Berman: When you talk about this, and you talk about the trademark, and you talk about the life it’s given you, you have a, you have a smile, there’s a grin that comes across your face, like you’re enjoying it, that you get that it’s unusual, that it’s given you so much. What do you make of the fact that it’s given you so much?
Buffer: You know, there’s a lot of luck involved in anybody’s success. There’s a lot of luck involved in getting married to the right woman. Luck involved in having kids that grow up and succeed or be happy. So with this phrase, obviously, a lot of luck has been there. People have been very important to Michael Buffer, and the trademark ‘let’s get ready to rumble.’ Bob Aram with Top Rank, who helped me out, Donald Trump, back in the late ’80’s, put it in the contract when he had all those big fights that Michael Buffer had to be the ring announcer.
Berman: How did you come up with the voice?
Buffer: The only vocal training I had was playing with a tape recorder as a kid, and you know, doing the beginning of the Lone Ranger show, with a hearty hi-o silver, and just having fun, never really thinking I would be an announcer.
Berman: Did you insure your voice at all?
Buffer: I had had a policy with Lloyds [of London] years ago, and everything was fine, it was pretty expensive, and I figured, well, you know, we’re moving along pretty well here, and I I don’t think I have to spend that money anymore.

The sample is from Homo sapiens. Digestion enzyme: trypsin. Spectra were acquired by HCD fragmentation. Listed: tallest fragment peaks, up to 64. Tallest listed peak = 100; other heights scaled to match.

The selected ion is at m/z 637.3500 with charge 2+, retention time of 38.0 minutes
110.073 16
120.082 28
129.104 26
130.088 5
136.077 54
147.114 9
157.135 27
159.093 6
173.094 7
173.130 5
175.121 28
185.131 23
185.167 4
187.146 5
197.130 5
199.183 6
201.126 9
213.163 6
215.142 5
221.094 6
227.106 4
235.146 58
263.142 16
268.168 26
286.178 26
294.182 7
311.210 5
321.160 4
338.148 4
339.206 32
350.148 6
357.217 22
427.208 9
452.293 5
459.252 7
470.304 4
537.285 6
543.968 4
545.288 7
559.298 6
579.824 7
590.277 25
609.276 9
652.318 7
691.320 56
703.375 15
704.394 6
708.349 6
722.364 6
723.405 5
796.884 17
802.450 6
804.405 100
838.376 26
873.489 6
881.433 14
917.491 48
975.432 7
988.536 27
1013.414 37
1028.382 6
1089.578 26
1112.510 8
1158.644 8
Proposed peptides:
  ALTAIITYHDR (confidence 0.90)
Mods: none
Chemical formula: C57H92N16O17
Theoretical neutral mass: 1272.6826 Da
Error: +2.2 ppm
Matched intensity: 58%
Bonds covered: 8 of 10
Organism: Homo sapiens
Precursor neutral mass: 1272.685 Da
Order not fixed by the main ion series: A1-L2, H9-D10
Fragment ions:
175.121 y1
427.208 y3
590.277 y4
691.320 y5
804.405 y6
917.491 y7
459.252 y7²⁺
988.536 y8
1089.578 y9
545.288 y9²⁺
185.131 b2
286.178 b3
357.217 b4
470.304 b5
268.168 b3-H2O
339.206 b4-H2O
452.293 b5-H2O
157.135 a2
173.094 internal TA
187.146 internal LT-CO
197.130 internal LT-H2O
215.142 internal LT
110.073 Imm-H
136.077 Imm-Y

Berman: So, a year ago, you found out you had cancer.
Buffer: Throat cancer. Tonsils, behind my lymph nodes, and in the throat, two tumors.
Berman: So here you are, a guy who makes your living off of your voice, you’re told you have throat cancer. What’s going through you head, then?
Buffer: What goes through anybody’s mind, and you know, millions of families deal with this. You think about the people you love. You become retrospective and everything. And you then realize you have to prepare for, maybe chemotherapy, disfigurement, all of the things that I was told are really a distinct possibility and surgery. I was ready to do it.
After Throat Surgery, First Voice Tryout Words Were ‘Ladies and Gentlemen’
Berman: Were you scared that your career was over?
Buffer: Yeah, I actually thought it was over. I was convinced it was over. I was told that I would have to have surgery then, the chemo would affect the gland that gives you saliva. And so therefore, you just have to walk around with a bottle of water all the time and you’re speaking would be a lot different. You’d have no power in your voice.
Berman: And so, you went in to this operation, thinking there was a probability, a distinct probability, you would never announce again.
Buffer: Yeah. I was prepared for that, and then fate stepped in, and I ended up with a really fantastic doctor at USC, Dr. Dale Rice, who said, I can take care of this with surgery. And, that’s what happened.
Berman: So, you had the surgery, you wake up, then what happens?
Buffer: You wake up in post op, and there’s like a curtain around you, and your head clears, you’re a little dizzy. And, of course, there was that outside chance that maybe something happened during surgery that they had to be more aggressive. And, the first thing I did was, I wanted to speak, and the only thing I could think of to say, true story, was ‘Ladies and gentlemen.’ And I heard my own voice, and it was the same voice. I mean, I could feel sti*ches and swelling and everything else and lots of bandages and things in my arm, but there it was.
Berman: That had to be the the most thrilling ‘ladies and gentlemen’ of your career.
Buffer: Great feeling. Great feeling.